“The concept of equal land rights has been raised,” said Ma Guangyuan, a Beijing-based economist. “The distinction between urban and rural land will surely be abolished. That will be a significant reform.”

Much was also left unsaid in the communiqué. While attention has centred on Mr Xi’s agenda for financial reform, the plenum made no mention of banks, interest rates or the renminbi – three areas that are crucial to China’s financial plans.

“They need to increase the intensity of reform,” said Gao Minghua, director of a corporate governance centre at Beijing Normal University. “The promise to protect the private economy is new, but the communiqué doesn’t outline any specific measures.”

Other analysts argued that the lack of detail should not be seen as a disappointment. Communist party documents are often intentionally vague and leave implementation to government departments.

At another plenum in 1993, the party embraced the concept of a “socialist market economy”. Within a decade of that bland and seemingly contradictory pronouncement, China joined the World Trade Organisation and overhauled its banking sector.

Under then President Jiang Zemin and Premier Zhu Rongji, the government also began a cull that reduced the number of state sector employees from about 70m in 1997 to 35m a decade later, while state-owned enterprises halved from 250,000 to fewer than 125,000 over the same period.

The downsizing of the state sector has since slowed, however, with state-owned companies being the prime beneficiaries of cheap credit and a Rmb4tn government stimulus that carried China’s economy through the depths of the global financial crisis.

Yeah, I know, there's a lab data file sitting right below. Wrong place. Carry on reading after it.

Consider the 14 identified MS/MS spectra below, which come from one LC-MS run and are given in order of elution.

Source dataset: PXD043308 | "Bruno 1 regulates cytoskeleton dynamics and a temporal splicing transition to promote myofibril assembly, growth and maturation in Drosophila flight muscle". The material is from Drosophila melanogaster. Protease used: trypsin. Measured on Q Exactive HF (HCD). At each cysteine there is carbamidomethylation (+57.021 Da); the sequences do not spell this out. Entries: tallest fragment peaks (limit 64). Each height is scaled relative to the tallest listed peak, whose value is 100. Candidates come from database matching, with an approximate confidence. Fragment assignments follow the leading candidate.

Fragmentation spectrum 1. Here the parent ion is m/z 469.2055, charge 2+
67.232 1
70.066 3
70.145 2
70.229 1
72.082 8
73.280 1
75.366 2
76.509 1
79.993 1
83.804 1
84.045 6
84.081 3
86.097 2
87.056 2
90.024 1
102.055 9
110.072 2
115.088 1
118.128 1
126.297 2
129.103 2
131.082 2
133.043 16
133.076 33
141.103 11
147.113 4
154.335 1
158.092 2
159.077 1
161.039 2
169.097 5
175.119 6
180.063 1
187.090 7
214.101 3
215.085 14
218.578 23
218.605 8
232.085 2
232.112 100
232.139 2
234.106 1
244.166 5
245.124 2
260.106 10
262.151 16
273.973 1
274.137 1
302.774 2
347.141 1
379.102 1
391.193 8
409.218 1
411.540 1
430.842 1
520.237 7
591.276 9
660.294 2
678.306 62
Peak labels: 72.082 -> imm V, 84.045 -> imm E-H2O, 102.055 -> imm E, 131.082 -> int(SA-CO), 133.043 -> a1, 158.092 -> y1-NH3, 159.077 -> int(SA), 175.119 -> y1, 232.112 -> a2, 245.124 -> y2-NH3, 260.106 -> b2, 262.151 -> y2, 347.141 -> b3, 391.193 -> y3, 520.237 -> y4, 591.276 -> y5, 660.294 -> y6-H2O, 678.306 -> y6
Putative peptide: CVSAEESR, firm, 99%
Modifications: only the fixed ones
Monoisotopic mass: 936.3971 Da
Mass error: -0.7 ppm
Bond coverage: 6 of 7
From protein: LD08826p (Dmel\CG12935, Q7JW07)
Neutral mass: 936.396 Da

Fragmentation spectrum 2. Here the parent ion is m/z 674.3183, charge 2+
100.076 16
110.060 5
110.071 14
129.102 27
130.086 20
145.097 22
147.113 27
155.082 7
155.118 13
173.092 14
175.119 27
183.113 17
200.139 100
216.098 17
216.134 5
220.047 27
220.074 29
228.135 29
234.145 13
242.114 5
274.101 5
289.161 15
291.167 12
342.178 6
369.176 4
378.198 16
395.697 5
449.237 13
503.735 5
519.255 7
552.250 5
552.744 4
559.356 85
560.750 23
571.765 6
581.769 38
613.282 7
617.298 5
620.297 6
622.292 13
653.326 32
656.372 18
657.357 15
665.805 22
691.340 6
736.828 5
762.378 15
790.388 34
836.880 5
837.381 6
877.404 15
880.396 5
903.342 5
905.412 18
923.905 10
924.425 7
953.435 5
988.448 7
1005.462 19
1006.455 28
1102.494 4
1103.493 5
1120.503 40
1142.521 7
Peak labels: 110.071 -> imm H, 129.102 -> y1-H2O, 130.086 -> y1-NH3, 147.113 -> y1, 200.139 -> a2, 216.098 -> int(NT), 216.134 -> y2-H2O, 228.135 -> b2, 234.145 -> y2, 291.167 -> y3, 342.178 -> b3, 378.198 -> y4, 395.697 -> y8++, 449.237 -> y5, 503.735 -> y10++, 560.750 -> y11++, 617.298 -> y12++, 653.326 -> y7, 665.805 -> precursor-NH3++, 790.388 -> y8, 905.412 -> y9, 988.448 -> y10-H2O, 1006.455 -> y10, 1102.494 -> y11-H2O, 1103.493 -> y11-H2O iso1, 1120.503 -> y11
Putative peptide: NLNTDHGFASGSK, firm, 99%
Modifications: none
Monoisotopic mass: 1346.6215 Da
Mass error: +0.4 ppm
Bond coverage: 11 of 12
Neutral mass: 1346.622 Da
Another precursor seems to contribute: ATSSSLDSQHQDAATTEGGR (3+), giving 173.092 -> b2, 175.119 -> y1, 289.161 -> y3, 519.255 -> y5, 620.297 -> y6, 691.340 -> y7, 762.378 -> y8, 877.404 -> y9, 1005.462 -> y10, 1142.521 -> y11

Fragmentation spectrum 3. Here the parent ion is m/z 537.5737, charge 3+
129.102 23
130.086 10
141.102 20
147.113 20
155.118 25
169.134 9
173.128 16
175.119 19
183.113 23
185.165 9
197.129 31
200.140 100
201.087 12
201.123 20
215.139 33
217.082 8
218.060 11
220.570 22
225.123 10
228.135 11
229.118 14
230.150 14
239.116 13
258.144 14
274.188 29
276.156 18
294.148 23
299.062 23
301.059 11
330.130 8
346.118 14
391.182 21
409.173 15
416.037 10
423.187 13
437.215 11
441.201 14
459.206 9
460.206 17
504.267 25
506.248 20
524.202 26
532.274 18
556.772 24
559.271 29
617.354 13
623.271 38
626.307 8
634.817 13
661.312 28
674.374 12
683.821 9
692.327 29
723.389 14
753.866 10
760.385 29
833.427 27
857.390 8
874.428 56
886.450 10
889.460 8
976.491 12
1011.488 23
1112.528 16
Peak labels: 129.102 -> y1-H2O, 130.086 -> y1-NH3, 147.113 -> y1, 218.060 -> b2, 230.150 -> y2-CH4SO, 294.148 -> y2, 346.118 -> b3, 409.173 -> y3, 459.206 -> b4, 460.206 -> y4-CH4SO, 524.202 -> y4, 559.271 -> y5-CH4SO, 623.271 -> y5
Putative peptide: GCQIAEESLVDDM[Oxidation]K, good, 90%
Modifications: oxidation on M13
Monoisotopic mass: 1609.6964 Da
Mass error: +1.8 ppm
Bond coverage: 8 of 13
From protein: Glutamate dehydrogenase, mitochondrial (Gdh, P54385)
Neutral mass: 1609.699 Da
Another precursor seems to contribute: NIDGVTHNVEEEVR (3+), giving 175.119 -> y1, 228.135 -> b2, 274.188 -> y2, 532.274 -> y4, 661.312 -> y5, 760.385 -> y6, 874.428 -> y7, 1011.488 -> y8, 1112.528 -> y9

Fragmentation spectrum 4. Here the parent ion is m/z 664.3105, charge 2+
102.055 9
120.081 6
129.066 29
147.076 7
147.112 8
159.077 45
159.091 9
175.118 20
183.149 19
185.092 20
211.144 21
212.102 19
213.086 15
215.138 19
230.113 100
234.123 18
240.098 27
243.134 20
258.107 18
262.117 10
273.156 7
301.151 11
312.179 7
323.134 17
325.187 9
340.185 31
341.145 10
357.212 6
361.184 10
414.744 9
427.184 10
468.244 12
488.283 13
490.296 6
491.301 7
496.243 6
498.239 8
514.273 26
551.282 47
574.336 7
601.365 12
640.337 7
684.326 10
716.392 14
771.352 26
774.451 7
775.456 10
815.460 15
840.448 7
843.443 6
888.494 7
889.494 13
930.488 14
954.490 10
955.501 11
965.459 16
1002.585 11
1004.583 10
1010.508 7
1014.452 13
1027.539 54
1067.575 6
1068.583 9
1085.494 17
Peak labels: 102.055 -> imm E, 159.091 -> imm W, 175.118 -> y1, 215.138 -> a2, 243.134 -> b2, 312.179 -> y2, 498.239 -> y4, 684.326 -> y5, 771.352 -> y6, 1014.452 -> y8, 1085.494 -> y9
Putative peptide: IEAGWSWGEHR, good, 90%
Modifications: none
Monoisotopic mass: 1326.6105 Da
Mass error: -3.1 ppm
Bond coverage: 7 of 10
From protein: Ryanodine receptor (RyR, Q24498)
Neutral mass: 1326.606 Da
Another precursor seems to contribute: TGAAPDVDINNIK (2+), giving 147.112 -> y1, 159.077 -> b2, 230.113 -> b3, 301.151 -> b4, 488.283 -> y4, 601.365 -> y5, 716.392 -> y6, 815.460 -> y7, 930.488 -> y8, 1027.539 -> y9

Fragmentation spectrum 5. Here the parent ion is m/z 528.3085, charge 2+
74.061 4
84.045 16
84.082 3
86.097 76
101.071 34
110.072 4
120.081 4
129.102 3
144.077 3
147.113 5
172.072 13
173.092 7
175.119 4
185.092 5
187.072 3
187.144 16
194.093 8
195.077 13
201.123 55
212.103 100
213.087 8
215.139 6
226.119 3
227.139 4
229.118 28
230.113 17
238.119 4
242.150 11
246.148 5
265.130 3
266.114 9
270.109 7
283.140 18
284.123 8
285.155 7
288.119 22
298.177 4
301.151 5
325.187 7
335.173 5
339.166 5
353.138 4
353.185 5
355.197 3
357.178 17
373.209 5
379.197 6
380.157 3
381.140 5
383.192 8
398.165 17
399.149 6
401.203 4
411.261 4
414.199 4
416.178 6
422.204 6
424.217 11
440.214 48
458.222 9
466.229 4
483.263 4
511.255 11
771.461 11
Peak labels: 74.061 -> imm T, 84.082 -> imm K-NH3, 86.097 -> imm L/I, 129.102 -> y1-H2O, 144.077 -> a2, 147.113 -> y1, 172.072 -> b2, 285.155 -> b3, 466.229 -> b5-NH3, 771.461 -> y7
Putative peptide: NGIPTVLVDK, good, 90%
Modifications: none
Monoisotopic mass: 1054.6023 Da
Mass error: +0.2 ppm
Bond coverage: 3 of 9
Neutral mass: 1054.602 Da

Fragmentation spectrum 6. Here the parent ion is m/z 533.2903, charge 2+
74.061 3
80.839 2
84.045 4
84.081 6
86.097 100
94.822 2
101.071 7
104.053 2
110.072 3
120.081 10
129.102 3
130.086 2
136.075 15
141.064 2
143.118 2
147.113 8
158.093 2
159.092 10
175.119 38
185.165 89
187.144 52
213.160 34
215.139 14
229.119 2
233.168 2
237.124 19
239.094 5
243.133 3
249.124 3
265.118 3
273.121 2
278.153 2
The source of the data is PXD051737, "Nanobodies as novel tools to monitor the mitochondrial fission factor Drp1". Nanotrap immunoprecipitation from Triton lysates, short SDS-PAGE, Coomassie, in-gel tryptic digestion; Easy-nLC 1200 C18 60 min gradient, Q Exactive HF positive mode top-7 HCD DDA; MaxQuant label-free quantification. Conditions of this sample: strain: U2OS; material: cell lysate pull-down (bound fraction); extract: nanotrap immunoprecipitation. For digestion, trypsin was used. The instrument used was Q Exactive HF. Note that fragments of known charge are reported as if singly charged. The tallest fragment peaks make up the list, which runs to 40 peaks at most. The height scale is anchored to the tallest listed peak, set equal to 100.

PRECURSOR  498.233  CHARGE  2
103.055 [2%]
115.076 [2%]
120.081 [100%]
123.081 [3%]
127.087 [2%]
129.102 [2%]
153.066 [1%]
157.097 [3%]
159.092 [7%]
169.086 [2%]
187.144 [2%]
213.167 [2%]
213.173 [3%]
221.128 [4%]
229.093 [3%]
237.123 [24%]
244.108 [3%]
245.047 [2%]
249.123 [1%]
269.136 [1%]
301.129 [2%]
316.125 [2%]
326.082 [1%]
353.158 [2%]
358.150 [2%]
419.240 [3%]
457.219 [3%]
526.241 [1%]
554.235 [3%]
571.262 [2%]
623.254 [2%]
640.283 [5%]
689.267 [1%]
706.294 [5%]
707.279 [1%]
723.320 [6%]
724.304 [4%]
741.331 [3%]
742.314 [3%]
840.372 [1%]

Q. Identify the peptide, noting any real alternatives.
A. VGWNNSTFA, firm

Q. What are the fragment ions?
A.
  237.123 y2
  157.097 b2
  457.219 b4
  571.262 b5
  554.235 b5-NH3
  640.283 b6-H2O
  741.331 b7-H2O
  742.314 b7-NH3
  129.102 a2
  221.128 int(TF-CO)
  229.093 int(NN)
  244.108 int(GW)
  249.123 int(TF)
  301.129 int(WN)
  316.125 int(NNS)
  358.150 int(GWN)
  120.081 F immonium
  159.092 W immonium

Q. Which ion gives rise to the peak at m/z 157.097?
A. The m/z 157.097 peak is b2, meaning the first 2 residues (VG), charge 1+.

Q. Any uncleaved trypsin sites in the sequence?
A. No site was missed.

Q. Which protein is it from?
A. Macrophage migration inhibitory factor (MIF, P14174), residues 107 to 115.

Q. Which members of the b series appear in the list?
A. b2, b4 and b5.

Xi, the son of revolution

After a career spent largely in provincial leadership positions, Xi Jinping entered the party’s inner sanctum in 2007, when he joined the Communist party’s Politburo Standing Committee and became vice-president a year later. The appointments put him in pole position to succeed Hu Jintao, China’s then president and party general secretary.

Like most up-and-coming political figures, Mr Xi kept a low profile as vice-president, with the exception of a 2009 outburst in Mexico when he lashed out at “a few foreigners, with full bellies, who have nothing better to do than try to point fingers at our country”.

The son of a revolutionary leader, Mr Xi seemed at ease as he assumed power in a transition that began last year. Compared with Mr Hu, a wooden figure, Mr Xi speaks confidently in public and in March outlined his “dream” of national rejuvenation. It was the kind of rhetorical flourish usually associated with western politicians.

But while Mr Xi’s more fluid leadership style has been dramatically different from that of his predecessors, this week’s plenum resorted to the same formulaic language trotted out by the party on such occasions.

That disappointed some observers, especially after Yu Zhengsheng, who also sits on the Politburo Standing Committee, promised “broad and unprecedented” reforms that would “strongly push forward profound transformations in the economy, society and other spheres”.

They had hoped the plenum would announce concrete measures to rein in China’s state-owned enterprises, which dominate vast swaths of the economy, while also unveiling land and residency reforms to better the lot of the 260m migrant workers.

Additional reporting by Wan Li